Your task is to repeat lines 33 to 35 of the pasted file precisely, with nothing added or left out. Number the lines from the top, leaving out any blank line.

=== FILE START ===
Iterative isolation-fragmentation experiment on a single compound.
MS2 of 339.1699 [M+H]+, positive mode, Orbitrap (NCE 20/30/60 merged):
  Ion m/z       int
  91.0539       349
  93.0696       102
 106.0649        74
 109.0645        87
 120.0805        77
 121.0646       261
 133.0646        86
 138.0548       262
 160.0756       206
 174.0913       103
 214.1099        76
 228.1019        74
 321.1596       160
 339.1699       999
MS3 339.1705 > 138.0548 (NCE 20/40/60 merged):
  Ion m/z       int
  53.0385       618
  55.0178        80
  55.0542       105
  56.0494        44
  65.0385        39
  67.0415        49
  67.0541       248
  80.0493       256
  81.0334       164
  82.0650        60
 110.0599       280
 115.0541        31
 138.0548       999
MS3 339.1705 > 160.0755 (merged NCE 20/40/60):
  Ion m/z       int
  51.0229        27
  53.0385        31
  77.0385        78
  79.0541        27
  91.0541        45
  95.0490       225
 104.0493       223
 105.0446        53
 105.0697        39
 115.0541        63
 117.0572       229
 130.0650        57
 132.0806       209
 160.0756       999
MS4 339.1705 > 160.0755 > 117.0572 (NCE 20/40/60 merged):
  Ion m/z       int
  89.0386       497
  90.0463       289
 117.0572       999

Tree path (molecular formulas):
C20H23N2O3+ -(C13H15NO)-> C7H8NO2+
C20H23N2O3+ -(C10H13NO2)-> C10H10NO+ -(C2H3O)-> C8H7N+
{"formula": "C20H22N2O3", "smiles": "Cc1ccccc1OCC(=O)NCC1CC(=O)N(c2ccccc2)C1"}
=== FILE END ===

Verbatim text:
MS3 339.1705 > 160.0755 (merged NCE 20/40/60):
  Ion m/z       int
  51.0229        27